The Nationals announced today that they have activated righty Jeremy Hellickson from the disabled list. He had been sidelined since suffering a wrist sprain during his last outing on August 15th.
It’s too late now for Hellickson to help the Nats crawl back into contention. And he wouldn’t be eligible for the postseason if moved via trade. He will, however, add another arm to the mix while showcasing showcase for his own upcoming free agency.
Hellickson has neared the open market under quite different circumstances twice already. He received a qualifying offer from the Phillies after a strong 2016 campaign, but pitched poorly in 2017 after taking the hefty one-year deal. That set up a disappointing first foray into free agency, when he settled for a minors deal in D.C. in the middle of Spring Training.
Hellickson’s current contract came with only a $2MM base salary, though it did also include up to $4MM in incentives. Details on that clause have not yet been publicized, though it’s certainly possible that new thresholds could still be within reach.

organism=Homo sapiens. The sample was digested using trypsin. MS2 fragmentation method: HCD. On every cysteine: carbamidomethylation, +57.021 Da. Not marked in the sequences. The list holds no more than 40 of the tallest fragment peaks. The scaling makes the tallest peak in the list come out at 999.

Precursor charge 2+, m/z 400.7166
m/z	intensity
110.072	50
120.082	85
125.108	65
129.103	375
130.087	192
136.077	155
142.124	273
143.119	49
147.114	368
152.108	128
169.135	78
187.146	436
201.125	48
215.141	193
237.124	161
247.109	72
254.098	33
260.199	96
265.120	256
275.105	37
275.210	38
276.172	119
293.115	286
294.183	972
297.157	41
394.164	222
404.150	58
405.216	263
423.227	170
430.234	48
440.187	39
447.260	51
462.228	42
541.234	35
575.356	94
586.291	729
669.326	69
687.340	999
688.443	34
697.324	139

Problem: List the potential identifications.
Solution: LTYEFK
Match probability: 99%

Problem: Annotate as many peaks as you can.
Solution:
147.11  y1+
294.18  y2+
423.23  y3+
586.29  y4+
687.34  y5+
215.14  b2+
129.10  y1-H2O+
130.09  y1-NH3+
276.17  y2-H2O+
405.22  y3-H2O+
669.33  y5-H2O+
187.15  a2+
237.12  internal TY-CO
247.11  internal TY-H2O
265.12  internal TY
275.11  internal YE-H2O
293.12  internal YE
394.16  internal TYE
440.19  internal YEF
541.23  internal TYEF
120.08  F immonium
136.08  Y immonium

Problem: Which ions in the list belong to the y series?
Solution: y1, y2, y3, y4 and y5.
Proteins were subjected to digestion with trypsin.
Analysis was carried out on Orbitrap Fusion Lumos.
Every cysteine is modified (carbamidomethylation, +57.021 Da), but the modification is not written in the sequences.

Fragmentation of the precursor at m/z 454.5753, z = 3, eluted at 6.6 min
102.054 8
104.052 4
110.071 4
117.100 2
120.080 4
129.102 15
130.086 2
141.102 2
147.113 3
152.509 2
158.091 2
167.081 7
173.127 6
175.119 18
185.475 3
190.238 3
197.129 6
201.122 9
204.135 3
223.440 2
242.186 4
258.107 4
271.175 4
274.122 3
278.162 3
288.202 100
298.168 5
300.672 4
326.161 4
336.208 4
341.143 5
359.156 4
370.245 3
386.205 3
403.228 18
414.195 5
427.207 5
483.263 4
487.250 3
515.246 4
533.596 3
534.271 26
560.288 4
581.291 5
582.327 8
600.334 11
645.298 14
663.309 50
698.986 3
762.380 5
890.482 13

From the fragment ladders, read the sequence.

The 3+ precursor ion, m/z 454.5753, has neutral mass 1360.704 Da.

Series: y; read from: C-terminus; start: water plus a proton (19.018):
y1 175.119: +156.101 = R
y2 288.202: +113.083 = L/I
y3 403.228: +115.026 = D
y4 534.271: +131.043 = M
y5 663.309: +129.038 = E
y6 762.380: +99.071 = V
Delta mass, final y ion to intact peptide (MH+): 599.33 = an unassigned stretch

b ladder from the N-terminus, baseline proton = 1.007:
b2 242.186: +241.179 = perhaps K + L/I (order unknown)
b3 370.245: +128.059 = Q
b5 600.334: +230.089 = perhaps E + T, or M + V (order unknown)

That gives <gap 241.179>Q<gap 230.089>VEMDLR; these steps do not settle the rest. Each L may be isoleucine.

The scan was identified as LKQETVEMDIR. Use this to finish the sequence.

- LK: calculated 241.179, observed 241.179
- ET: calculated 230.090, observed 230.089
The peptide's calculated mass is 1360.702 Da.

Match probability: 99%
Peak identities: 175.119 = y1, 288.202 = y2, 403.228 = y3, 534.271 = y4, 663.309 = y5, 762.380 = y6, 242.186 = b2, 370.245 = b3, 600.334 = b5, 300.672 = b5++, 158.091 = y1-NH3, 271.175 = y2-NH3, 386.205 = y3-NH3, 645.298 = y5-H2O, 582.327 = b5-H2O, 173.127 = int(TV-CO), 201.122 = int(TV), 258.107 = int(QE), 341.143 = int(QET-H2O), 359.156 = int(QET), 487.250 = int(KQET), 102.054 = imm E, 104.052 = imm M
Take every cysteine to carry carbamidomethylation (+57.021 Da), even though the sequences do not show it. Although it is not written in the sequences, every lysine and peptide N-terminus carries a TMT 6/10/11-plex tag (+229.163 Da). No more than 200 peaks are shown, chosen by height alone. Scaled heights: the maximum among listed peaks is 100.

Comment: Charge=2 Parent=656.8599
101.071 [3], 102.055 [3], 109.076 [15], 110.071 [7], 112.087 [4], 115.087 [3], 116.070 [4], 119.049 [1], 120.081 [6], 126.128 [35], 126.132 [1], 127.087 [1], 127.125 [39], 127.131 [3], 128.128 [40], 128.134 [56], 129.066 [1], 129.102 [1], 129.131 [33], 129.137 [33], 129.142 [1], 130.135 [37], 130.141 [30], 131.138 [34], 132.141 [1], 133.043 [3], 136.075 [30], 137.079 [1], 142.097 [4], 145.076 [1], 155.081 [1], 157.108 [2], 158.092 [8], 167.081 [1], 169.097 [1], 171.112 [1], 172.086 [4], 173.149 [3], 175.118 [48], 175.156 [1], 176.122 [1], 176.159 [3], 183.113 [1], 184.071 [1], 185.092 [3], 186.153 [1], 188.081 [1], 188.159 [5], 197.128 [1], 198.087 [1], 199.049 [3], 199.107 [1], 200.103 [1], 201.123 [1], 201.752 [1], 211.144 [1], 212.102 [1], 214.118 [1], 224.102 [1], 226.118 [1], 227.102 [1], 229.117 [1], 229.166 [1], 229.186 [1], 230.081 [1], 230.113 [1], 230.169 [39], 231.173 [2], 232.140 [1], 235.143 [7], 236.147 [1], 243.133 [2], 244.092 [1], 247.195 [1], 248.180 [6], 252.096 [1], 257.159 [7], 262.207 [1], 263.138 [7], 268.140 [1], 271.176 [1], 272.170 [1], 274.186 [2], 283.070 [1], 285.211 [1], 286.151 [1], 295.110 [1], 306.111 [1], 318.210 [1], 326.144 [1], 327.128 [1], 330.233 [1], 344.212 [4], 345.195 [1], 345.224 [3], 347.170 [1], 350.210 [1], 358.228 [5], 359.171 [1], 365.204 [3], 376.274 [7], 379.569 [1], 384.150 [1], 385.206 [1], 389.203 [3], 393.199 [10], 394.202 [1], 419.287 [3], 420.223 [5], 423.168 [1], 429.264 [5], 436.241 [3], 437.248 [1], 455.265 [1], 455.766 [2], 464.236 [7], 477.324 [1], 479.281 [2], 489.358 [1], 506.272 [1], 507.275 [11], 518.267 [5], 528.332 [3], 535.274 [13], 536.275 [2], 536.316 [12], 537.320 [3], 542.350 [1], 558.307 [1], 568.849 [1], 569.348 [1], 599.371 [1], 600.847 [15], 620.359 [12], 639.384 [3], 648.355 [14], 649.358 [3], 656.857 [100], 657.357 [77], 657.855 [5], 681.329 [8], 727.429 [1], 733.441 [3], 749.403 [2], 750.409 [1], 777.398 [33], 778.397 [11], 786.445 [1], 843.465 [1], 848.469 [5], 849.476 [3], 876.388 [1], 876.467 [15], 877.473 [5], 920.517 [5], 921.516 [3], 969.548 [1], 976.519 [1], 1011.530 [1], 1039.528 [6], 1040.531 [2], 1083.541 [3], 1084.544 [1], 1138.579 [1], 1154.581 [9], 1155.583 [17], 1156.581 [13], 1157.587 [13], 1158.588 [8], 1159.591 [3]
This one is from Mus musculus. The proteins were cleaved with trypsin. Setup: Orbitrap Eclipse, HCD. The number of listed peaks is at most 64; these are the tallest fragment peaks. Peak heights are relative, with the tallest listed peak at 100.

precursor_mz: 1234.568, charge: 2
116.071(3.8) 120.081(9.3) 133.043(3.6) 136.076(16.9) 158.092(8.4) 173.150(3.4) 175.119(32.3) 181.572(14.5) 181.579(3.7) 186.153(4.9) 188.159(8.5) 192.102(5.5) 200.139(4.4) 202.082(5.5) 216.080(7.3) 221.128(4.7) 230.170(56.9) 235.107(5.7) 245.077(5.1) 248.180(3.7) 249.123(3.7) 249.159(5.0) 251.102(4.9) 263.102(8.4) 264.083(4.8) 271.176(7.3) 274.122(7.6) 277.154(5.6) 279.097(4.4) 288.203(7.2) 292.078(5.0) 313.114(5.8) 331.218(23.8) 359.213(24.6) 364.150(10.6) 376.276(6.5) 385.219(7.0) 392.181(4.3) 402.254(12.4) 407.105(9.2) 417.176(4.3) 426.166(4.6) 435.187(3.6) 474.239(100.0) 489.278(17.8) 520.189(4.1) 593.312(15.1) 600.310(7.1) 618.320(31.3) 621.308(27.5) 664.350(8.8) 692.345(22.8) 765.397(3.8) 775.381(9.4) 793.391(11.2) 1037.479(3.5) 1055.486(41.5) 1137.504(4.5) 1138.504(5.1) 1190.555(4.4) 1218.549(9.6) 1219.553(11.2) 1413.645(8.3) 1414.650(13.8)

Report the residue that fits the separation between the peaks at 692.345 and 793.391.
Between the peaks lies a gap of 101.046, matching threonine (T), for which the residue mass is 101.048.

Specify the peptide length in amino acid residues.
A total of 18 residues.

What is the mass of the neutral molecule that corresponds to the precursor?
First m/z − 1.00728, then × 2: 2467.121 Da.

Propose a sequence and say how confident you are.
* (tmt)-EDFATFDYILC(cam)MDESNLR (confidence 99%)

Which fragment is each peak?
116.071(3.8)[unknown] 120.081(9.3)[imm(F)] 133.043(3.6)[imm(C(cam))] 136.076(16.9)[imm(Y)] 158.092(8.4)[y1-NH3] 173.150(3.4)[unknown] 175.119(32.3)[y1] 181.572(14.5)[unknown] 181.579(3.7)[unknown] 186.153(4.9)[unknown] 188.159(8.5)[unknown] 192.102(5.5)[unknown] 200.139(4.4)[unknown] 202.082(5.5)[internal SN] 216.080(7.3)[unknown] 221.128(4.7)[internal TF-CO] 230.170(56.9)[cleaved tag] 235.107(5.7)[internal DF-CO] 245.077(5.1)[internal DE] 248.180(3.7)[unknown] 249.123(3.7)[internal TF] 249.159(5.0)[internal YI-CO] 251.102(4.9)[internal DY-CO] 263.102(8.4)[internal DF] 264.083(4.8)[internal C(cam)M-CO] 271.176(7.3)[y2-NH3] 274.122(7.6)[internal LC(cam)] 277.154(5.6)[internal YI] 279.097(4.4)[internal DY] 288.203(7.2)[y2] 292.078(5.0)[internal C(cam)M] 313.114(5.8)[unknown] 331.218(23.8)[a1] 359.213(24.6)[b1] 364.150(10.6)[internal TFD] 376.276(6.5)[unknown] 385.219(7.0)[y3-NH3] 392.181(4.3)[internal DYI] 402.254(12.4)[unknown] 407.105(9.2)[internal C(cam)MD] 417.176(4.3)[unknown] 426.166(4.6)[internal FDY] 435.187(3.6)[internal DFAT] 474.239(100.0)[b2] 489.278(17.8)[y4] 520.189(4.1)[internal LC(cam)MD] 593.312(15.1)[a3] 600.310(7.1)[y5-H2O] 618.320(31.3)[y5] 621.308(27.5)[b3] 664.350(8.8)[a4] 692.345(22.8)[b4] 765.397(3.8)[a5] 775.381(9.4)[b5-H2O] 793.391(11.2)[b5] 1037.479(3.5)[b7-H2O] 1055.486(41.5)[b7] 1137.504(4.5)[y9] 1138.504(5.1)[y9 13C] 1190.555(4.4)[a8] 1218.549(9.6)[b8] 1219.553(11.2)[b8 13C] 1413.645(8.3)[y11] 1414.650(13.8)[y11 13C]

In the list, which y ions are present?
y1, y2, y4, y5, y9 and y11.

To this point of the season, Hellickson has thrown 88 1/3 innings over 18 starts. That’s an average of less than five frames per outing, though that usage was by design rather than a reflection of poor pitching. In fact, Hellickson has thrived in this carefully controlled role, working to a 3.57 ERA with 6.5 K/9 against 1.9 BB/9 along with a career-best 46.2% groundball rate.
In most ways, Hellickson looks to be much the same pitcher he always has been. By mostly eliminating his exposure to opposing lineups for a third time in a given outing, though, the Nats have lopped off his typically dreadful results in such situations. Perhaps that approach best explains the good year; of course, he’s also allowing only a .254 BABIP and is outperforming the expectations of ERA estimators (4.25 FIP, 4.20 xFIP, 4.27 SIERA).
What that’s worth on the open market remains to be seen. But Hellickson has surely thrown well enough to warrant a deal that comes with a 40-man spot. It should help that he’ll have a chance to tamp down any health questions by returning for the last few weeks of the season, even if that means working out of the bullpen.